Israel's Economy and Ultra-Orthodox Productivity

Israel’s Economy and Ultra-Orthodox Productivity: A Threat on the Cusp of Change?

Israel’s tech sector recently celebrated a series of successful IPOs of Israeli firms – perhaps most notable of which were ironSource and SentinelOne – on the Nasdaq and NYSE, for a total worth of USD 26 billion. And that is just the latest in a year of booming prosperity for ‘Silicon Wadi’, despite Covid-19’s hold on the global and local economy. Yet, while the economically central tech sector booms, a shadow will continue to hang over the Israeli economy as long as the Ultra-Orthodox sector – colloquially known as Haredis – fails to integrate into the job market.

The Ultra-Orthodox in Israel, although divided into various subgroups with no insignificant differences, can – for our purpose – be characterized as a minority that subscribes to a particularly strict observance of Orthodox Judaism. Importantly, the study of religious Jewish texts is especially central to the Haredi worldview; and in Israel, religious studies in the Haredi school system come at the expense of non-religious topics, such as mathematics and English.

The average birth rate in Israel stands slightly above 3, compared to 6.6 in the Haredi sector.

Currently, the Haredi sector in Israel makes up approximately 13% of the entire population. However, this sizable minority is expected to grow as a result of a higher-than-average birth rate amongst its population. The average birth rate in Israel stands slightly above 3, compared to 6.6 in the Haredi sector.[i] By 2045, it is predicted that it will constitute slightly more than a fifth of Israel’s population, at 22%, and by 2065, almost one in three Israelis will belong to the Ultra-Orthodox community.[ii]

While Haredis are bound to become a sizable part of the Israeli population, their contribution to the country’s economy remains limited, and their dependence on state funds higher. The average income of a Haredi family is 30% lower than that of a non-Haredi household and the rate of unemployment is significantly higher. Correspondingly, a Haredi family pays a third of the direct taxes paid by a non-Haredi household. Notably, a recent study noted that members of the community are increasingly joining the Israeli job market, but that the workforce productivity per capita is actually on the decline.[iii] A central reason for this is that Haredi education, because of its focus on religious studies, does not provide an adequate basis in ‘secular’ topics that would allow pursuing higher education and employment in better paid jobs.[iv]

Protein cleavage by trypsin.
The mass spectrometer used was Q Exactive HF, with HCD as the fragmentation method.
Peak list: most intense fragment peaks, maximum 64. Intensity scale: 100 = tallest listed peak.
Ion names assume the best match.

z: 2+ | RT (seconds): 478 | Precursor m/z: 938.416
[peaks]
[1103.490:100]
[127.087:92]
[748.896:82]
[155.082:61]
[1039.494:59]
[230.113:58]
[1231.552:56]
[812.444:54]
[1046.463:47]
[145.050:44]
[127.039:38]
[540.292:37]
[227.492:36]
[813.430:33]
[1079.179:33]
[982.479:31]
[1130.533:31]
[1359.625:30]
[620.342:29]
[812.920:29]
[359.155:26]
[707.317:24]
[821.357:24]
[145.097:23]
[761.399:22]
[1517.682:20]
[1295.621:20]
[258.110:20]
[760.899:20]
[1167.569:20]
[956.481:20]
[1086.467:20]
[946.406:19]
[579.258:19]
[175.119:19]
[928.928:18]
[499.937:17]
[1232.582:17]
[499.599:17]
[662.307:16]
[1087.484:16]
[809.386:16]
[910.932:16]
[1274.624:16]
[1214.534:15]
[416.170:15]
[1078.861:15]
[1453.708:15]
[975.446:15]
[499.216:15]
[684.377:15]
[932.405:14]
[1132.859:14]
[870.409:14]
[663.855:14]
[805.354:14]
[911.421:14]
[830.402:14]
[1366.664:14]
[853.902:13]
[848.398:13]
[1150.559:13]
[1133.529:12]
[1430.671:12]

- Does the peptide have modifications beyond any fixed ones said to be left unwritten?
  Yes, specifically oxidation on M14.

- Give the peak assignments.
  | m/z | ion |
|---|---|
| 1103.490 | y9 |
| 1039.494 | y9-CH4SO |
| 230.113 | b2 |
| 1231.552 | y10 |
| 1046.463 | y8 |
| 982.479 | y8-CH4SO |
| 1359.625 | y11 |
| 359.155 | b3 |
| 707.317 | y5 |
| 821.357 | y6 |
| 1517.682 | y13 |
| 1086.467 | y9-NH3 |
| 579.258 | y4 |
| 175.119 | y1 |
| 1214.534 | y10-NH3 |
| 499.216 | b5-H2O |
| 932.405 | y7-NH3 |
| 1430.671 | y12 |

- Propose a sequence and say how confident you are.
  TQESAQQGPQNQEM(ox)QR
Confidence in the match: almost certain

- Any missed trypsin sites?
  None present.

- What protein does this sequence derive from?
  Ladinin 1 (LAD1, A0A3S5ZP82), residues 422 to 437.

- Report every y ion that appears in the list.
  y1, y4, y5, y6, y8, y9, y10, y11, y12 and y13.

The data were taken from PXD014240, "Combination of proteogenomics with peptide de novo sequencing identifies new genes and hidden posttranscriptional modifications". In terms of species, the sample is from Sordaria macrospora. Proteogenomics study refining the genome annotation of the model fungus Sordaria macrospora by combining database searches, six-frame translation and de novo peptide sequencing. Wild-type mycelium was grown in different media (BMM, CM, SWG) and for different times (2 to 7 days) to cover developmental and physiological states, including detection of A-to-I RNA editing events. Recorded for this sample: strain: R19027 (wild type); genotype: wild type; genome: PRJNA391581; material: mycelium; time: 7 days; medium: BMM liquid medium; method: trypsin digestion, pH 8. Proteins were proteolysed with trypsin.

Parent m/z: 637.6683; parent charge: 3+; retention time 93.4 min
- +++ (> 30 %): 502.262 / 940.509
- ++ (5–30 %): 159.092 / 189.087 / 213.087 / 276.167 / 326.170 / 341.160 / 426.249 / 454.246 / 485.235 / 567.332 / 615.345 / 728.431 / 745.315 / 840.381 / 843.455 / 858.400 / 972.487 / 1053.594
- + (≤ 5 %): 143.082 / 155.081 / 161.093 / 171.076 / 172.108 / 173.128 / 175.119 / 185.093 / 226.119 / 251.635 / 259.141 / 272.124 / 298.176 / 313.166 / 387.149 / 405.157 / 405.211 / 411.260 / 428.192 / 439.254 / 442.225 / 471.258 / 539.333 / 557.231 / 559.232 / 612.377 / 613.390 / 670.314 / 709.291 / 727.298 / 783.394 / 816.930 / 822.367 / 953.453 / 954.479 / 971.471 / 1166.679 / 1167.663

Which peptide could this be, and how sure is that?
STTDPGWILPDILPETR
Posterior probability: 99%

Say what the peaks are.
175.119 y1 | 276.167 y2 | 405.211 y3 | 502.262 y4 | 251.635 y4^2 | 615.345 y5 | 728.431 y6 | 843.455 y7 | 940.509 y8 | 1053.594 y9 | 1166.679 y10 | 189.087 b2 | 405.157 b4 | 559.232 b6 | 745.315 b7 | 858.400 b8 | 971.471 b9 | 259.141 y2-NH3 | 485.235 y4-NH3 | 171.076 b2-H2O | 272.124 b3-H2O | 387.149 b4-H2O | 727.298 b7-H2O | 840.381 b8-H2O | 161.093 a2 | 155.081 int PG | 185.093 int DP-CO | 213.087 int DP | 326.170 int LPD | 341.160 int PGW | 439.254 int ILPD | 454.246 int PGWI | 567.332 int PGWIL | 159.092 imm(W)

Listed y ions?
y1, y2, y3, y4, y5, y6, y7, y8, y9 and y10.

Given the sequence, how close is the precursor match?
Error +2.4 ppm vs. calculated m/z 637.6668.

A new familial model in which the man studies religious texts fulltime while the woman takes on herself the position of breadwinner has developed in the last two decades.

It should be noted that there is a significant difference between the integration of Ultra-Orthodox men and women in the workforce. A new familial model in which the man studies religious texts fulltime – a central Haredi aspiration – while the woman takes on herself the position of breadwinner has developed in the last two decades and contributed to the notable increase in working Haredi women, from 50% in 2003, to 79% in 2019. However, the productivity of Haredi women compared to the average Israeli woman remains low at 66% of the national average and is in decline, as mentioned above.[v] 

Despite the rise in working Haredi men and women, the impact of unsuccessful integration remains significant. The low productivity of Ultra-Orthodox men alone costs the state 33 billion NIS, or some 2% of its GDP, as calculated by the Israel Democracy Institute.[vi]

In tandem with this, state benefits and allowances constitute 27% of the income of an average Haredi household, while they account for only 12% of the income of Jewish but non-Haredi households.

The confluence of these three elements – low Haredi productivity, the community’s high reliance on state funds, and their projected demographic growth – has led some Israeli economists – such as Professor Omer Moav of Reichman University (formerly, the Interdisciplinary Center) – to point out to these dynamics as an existential threat to the country.[vii] Yet, two recent developments may work to bring about major change in the situation of the Ultra-Orthodox community in Israel.

The first, and less important one, is the increasing awareness of the cost of the divide with the Haredis. Throughout the pandemic, Haredis were perceived by many in the majority as less observant of the safety regulations.[viii] And indeed, throughout 2020, the Ultra-Orthodox sector led the charts in the number of positive Covid-19 tests. In accordance with that, an estimated 37% of Covid-19 patients in Israel were Haredis, almost three times their percentage in the population.[ix] Non-Haredi Israelis saw reports of mass Haredi events contrary to safety regulations occurring before one dose of the vaccine was administered and learned of the high number of cases in the sector.[x] Measures were taken in response to the spread of the pandemic – including nationwide lockdowns and markets’ and stores’ closure. These prices paid by the entire population led to the realization that the disconnect between the state and the Ultra-Orthodox, manifesting itself as a disregard towards governmental safety regulations and a corresponding increase in cases, demands a high price from the average Israeli.